Wednesday, 31 August 2011

It is in giving that we receive: a paradox

“Make me a channel of your peace. It is in pardoning that we are pardoned. It is giving to all man that we receive. And in dying that we are born to eternal life”

I love these words from the prayer of St Francis. By the way they are not words that he ever uttered himself, although they are certainly inspired by his life and his message. The prayer, of which there are many versions, first appeared a little over a hundred years ago in France. It is the line “It is in giving to all man that we receive” or the slightly shorter version “It is in giving that we receive,” that really speaks to me. The emphasis here is ever so slightly different to the words from Acts 20 v 35 “I have shewed you all things, how that so labouring you ought to support the weak, and to remember the words of the Lord Jesus, how he said, It is more blessed to give than to receive” (King James version).

“It is in giving that we receive”. This is the magic moment, in the very act of giving of ourselves to others that we truly receive all that we could ever possibly wish for. It is the most beautiful of paradoxes. Granted it probably does not make logical sense and yet in my experience it is utterly true.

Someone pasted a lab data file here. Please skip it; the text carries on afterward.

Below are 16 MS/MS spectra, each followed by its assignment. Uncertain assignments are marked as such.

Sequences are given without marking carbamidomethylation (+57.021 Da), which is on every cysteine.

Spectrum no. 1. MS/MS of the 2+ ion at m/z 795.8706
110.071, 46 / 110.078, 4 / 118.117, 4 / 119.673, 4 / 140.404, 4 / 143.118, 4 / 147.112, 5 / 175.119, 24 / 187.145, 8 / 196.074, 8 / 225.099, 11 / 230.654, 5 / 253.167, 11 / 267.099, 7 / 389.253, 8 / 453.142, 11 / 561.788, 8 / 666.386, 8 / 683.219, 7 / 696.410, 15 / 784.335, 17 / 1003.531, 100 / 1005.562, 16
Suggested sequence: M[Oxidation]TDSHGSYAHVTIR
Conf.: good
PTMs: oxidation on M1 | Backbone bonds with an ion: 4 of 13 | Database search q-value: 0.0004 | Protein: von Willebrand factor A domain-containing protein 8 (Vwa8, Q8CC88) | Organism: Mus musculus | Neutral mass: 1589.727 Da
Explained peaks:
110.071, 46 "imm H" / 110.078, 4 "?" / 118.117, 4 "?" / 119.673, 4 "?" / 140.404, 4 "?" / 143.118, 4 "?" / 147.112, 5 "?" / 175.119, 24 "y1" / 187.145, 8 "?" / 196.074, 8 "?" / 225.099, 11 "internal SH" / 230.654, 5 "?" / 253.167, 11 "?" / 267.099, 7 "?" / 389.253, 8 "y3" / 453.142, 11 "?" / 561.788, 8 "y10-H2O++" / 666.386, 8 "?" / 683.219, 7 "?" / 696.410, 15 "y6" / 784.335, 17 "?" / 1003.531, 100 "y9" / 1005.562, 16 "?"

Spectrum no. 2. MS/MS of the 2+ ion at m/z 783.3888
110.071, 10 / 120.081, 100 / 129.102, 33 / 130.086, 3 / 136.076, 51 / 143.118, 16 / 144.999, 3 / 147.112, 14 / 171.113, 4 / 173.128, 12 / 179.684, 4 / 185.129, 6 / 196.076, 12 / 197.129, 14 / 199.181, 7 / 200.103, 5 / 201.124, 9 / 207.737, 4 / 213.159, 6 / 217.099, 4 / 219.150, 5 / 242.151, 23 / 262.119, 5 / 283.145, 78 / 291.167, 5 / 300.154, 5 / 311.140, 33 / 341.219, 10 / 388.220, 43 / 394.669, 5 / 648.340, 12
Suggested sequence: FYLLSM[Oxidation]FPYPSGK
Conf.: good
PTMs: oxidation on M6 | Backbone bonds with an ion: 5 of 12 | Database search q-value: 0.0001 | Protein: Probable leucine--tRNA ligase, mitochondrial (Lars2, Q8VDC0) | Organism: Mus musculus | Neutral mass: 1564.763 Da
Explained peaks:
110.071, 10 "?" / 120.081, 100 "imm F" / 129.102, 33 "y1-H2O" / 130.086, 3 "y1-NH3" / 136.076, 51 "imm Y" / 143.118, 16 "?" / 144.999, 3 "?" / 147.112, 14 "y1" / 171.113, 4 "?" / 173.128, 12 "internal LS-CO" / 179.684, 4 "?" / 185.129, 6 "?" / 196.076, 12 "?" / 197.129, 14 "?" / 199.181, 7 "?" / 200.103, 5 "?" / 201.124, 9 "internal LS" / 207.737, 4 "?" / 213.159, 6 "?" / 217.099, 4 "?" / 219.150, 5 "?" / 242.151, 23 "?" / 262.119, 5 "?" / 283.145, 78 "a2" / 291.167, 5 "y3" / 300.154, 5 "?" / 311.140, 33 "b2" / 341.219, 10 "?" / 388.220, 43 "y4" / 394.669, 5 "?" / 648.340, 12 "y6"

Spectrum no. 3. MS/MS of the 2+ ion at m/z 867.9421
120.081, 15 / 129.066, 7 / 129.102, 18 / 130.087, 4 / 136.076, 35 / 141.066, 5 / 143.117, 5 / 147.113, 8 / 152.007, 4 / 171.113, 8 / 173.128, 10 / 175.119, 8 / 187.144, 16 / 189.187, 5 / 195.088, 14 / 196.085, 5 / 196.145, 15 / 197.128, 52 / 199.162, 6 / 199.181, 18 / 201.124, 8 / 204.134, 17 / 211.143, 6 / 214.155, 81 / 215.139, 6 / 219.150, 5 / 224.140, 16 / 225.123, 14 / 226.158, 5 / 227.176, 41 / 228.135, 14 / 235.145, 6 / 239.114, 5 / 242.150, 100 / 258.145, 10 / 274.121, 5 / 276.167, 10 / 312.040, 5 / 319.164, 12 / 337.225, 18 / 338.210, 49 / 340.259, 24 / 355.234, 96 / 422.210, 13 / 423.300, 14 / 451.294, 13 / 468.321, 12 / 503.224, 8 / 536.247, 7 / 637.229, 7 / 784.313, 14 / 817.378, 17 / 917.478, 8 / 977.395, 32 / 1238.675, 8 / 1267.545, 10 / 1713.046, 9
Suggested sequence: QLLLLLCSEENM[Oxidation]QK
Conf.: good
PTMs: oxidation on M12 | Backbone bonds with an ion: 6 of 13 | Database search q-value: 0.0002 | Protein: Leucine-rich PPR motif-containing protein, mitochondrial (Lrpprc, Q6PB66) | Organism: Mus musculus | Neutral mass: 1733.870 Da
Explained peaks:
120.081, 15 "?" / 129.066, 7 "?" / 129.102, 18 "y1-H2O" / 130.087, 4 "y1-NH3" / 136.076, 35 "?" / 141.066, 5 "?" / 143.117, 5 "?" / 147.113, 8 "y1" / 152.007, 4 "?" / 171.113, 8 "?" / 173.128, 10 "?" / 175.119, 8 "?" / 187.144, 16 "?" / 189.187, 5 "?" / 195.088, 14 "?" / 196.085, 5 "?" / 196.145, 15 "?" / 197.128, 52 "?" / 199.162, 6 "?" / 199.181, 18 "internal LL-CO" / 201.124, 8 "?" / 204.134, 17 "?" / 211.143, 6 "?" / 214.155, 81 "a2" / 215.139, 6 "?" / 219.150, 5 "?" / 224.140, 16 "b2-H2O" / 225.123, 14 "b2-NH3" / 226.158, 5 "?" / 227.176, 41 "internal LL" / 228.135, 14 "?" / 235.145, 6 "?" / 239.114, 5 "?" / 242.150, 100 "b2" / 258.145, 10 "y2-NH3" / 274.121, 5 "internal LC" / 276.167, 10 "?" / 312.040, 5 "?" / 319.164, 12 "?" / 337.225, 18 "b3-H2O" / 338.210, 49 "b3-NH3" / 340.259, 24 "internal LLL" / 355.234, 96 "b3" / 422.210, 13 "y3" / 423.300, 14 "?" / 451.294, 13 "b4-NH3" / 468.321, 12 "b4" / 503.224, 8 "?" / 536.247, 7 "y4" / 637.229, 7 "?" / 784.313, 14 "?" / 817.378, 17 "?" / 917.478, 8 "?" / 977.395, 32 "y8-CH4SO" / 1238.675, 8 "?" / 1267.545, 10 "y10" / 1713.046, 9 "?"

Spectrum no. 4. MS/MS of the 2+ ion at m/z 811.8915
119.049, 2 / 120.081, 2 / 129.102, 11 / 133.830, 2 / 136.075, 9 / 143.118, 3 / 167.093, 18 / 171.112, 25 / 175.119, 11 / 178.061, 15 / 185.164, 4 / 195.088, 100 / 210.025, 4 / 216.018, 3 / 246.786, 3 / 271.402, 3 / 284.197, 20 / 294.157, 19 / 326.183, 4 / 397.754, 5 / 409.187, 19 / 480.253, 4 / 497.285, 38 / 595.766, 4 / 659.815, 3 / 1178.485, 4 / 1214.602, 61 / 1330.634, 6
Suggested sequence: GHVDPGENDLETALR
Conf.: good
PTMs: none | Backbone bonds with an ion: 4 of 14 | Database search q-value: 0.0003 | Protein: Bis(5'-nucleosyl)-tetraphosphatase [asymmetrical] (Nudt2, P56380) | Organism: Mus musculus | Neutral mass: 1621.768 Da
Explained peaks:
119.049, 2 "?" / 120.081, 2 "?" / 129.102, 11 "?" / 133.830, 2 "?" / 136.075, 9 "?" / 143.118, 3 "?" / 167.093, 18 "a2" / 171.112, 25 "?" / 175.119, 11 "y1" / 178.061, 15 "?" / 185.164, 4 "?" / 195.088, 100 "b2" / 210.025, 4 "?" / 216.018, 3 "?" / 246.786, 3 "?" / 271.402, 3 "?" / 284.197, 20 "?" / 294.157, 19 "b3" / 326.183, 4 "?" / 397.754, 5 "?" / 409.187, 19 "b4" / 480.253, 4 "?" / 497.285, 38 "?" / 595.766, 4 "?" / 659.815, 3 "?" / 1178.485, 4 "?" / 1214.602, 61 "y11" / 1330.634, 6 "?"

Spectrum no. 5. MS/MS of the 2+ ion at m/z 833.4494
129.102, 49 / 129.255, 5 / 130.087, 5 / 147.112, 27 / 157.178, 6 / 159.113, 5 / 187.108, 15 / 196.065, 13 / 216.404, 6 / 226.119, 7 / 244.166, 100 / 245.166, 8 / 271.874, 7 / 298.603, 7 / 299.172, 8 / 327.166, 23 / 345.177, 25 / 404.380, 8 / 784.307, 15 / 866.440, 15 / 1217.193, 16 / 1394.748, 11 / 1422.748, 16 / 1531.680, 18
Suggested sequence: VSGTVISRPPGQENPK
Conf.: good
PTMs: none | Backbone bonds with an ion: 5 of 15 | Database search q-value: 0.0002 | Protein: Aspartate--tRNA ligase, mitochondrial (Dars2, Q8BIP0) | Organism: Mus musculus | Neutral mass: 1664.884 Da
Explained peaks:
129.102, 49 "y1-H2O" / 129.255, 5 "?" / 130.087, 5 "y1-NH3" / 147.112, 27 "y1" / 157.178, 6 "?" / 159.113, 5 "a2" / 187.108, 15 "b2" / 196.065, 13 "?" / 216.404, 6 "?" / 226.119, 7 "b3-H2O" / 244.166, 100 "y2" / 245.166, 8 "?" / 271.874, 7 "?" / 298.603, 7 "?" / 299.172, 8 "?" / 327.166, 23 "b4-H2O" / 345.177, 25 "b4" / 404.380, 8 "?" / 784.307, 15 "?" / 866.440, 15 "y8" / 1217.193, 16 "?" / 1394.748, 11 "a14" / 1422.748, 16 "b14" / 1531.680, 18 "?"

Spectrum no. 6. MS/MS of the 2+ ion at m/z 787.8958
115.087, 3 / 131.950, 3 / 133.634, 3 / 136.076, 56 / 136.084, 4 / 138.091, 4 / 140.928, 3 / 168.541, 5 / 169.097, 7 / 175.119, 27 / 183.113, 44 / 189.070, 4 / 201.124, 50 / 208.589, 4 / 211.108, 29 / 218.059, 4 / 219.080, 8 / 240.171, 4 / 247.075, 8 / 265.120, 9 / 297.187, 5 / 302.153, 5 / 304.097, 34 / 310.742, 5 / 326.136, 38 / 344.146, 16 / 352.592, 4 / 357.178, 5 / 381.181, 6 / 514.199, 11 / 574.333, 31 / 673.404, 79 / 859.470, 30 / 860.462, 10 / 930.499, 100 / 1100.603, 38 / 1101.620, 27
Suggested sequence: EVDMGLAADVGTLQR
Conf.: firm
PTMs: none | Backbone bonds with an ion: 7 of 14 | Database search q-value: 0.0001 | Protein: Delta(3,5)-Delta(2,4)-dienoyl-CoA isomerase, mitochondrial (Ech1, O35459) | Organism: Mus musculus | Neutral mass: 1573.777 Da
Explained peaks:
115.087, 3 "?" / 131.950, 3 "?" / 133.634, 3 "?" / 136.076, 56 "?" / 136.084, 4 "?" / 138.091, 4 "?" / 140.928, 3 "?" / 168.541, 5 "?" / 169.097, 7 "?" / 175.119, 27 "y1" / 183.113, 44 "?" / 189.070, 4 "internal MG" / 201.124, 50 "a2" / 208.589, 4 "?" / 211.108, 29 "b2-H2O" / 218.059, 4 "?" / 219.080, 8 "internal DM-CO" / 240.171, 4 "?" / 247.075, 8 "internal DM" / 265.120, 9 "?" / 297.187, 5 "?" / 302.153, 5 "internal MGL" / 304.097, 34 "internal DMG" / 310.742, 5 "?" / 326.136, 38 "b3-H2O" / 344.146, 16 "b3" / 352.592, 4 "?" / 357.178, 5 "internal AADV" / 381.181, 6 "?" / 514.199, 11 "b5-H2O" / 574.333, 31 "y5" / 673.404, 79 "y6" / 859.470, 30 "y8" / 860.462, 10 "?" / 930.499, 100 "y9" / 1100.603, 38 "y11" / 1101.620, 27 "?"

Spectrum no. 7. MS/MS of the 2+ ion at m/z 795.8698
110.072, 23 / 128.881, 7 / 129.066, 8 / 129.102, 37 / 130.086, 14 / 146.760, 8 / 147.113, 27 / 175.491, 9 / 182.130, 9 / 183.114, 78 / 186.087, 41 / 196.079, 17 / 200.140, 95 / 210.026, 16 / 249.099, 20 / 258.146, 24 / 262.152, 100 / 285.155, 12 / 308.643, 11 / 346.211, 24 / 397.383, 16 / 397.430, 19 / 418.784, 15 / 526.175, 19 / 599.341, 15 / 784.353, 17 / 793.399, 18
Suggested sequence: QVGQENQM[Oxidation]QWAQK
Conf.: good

The world’s religious traditions are no stranger to paradox. Taoism is full, or do I mean empty, of them. Here is one example:

Fullness and emptiness give birth to each other.
Difficult and easy complete each other.
Long and short shape each other.
Tones and voice harmonize with each other.
Front and back follow each other.
Therefore wherever the sage is, he dwells among affairs by not doing.
He teaches without words.
The ten-thousand things arise, but he doesn’t impel them.
He gives birth, but he doesn’t possess.
He acts, but he doesn’t rely on what he has done.
He has successes, but he doesn’t claim credit.
So by not claiming credit, he is never empty.

The teachings of Jesus are firmly grounded in paradox. He said “the first shall be last”; “empty yourself and be filled”; “lose yourself and be found”. The epistle Paul wrote “As dying, and, behold, we live”; he said of his fellow Christians “As sorrowful, yet always rejoicing, as poor, yet making many rich, as having nothing, and yet possessing all things.”; and he said of himself “When I am weak, then I am strong”